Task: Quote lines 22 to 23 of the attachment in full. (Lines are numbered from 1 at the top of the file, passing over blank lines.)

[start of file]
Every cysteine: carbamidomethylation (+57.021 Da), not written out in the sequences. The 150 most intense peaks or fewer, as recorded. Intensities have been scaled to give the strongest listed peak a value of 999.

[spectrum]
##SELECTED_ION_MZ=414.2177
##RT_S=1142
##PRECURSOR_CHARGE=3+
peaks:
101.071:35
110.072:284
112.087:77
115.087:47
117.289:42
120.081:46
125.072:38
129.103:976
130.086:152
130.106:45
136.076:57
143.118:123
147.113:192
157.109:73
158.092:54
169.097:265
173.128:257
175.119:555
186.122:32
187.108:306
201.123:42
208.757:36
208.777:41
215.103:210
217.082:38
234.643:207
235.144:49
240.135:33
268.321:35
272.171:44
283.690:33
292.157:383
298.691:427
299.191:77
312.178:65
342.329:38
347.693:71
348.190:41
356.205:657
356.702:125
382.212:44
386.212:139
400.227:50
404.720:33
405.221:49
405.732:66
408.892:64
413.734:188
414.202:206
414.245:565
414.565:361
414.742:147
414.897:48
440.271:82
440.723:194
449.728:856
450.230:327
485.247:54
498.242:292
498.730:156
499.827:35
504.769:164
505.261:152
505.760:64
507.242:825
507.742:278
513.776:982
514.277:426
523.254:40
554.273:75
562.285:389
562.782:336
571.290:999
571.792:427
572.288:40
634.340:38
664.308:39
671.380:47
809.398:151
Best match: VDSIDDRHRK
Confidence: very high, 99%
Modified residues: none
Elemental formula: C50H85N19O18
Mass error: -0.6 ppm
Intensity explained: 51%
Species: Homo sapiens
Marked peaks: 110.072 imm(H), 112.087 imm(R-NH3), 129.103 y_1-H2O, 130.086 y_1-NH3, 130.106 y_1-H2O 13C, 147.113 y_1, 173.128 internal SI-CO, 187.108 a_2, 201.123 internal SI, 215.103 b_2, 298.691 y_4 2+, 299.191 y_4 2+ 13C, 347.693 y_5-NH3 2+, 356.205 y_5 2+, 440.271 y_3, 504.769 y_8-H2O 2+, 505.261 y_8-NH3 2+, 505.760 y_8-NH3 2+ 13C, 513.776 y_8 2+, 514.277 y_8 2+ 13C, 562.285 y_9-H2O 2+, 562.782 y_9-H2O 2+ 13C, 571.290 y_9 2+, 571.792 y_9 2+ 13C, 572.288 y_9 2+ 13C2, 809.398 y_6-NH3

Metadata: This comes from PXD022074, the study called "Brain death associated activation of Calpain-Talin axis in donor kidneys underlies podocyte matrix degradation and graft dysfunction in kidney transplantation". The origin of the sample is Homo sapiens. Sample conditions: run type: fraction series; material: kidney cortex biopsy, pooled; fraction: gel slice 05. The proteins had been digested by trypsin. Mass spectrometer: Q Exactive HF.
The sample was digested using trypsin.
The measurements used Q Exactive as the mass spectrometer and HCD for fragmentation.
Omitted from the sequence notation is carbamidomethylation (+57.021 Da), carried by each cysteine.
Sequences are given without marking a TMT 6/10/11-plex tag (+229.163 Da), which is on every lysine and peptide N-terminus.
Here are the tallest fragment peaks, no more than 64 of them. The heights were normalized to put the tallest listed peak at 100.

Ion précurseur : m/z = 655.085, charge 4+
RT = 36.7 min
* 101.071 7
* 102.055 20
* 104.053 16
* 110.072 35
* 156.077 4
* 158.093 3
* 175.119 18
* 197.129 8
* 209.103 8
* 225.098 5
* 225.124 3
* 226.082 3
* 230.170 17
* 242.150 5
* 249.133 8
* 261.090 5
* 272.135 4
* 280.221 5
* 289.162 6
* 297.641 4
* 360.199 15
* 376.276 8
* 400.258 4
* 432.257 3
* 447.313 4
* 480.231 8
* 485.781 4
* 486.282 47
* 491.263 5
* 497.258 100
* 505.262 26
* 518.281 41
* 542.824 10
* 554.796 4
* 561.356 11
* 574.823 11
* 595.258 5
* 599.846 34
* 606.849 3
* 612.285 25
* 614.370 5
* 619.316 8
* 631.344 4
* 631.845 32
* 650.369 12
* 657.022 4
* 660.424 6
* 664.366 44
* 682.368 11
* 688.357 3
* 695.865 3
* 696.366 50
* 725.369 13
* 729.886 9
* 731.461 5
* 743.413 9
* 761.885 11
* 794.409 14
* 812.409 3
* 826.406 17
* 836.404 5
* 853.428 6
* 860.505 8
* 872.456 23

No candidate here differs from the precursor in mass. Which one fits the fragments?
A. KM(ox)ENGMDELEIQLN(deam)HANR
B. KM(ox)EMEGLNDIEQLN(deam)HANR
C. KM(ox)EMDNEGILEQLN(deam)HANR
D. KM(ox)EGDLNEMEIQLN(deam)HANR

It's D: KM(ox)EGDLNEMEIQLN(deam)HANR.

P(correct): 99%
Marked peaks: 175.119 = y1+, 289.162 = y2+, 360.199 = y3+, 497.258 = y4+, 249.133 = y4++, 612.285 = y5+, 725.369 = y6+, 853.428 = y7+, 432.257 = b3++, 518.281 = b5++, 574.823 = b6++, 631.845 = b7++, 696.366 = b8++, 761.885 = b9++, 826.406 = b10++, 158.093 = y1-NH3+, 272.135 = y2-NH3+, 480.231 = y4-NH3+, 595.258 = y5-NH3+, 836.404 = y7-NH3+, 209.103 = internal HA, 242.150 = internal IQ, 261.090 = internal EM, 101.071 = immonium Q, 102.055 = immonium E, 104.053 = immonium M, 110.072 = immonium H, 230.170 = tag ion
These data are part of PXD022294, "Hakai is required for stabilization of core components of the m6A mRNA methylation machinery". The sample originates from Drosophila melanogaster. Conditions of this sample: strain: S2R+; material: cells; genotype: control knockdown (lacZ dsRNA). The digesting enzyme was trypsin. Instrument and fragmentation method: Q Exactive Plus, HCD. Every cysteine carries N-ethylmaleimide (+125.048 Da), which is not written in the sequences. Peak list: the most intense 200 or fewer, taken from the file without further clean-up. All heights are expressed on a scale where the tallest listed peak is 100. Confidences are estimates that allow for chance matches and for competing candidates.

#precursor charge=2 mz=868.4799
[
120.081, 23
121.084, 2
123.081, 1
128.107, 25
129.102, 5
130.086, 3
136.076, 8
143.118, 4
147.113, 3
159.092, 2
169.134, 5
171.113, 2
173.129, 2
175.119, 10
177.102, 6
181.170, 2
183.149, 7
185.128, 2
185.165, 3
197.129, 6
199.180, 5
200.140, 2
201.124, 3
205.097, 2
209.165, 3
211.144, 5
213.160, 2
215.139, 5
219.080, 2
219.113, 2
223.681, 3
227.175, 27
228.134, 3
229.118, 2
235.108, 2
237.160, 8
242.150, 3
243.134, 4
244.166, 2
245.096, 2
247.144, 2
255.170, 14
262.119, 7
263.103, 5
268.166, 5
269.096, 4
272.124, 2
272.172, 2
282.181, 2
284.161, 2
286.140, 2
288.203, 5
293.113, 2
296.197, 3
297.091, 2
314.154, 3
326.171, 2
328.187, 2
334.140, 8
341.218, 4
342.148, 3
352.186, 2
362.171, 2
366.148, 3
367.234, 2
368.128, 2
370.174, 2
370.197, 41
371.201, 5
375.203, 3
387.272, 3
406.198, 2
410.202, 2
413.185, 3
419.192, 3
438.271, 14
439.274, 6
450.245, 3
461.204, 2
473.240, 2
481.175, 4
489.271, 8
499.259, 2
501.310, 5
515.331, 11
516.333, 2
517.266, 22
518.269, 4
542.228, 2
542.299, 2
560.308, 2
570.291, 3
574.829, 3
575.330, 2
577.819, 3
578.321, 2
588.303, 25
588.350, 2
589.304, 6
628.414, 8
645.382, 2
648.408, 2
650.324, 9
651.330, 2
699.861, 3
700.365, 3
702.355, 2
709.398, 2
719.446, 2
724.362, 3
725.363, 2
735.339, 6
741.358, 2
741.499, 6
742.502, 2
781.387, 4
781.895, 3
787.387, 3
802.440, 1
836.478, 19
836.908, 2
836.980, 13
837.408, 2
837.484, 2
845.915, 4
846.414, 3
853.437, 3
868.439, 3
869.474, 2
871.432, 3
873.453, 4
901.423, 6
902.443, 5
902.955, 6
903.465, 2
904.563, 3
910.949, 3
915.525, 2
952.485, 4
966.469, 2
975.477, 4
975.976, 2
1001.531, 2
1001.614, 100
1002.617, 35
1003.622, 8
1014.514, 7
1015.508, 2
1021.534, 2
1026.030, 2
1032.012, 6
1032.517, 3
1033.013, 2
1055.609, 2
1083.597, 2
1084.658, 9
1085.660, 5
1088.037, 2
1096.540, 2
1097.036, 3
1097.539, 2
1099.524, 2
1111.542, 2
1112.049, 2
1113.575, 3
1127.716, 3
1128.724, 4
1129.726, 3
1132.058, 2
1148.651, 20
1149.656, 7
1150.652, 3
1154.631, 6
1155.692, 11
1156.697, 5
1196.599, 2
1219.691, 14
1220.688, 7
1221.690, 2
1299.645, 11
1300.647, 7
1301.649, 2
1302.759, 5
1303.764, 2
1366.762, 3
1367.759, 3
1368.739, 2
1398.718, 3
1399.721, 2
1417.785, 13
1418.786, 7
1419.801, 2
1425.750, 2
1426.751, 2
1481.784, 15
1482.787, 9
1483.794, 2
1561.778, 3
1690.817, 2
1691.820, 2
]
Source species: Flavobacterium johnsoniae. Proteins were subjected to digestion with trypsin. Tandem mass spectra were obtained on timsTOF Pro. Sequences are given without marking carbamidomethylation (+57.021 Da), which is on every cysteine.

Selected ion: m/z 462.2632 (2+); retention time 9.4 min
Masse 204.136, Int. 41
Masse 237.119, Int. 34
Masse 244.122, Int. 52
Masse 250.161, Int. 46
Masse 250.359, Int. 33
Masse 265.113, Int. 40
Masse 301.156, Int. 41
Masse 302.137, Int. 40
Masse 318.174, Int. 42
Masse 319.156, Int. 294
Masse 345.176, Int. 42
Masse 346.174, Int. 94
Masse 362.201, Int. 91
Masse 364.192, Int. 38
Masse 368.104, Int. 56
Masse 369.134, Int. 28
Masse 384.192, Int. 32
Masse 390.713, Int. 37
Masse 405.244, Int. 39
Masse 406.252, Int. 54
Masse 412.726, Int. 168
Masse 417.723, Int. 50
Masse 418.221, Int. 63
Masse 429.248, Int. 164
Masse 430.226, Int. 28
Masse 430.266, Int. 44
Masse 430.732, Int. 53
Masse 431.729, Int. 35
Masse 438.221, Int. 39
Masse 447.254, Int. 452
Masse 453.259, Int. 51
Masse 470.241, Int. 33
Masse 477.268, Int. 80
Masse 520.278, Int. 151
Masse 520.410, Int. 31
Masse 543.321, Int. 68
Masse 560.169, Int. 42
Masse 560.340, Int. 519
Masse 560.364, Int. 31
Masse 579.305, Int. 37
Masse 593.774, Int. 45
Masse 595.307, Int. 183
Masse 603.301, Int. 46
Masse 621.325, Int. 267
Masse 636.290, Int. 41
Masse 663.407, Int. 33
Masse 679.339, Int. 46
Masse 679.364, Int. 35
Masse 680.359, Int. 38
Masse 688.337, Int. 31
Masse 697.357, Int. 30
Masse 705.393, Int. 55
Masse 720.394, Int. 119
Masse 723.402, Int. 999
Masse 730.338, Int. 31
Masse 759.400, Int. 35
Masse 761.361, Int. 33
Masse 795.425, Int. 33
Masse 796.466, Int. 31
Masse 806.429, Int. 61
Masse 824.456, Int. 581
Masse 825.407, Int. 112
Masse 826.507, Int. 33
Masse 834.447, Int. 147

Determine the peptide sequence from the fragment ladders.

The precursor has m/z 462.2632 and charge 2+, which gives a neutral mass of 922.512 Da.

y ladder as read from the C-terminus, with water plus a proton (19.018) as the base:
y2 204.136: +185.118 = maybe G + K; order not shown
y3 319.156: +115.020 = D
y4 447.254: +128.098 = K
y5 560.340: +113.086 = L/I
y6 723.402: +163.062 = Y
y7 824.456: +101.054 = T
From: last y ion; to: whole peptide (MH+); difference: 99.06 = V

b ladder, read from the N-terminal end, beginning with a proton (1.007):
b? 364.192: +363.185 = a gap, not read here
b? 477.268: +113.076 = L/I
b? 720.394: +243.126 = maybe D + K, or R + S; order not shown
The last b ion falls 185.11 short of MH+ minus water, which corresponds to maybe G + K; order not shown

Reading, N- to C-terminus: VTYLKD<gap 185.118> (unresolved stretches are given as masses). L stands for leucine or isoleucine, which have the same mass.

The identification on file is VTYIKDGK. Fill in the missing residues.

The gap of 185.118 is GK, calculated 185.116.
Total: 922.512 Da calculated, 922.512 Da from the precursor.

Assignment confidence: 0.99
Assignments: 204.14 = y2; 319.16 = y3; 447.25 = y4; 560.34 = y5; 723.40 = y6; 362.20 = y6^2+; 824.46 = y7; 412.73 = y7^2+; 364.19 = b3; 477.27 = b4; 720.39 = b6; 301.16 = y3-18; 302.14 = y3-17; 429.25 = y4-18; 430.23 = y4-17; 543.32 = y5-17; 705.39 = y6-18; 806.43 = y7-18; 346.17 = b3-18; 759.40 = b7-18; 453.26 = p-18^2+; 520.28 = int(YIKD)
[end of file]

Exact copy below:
169.097:265
173.128:257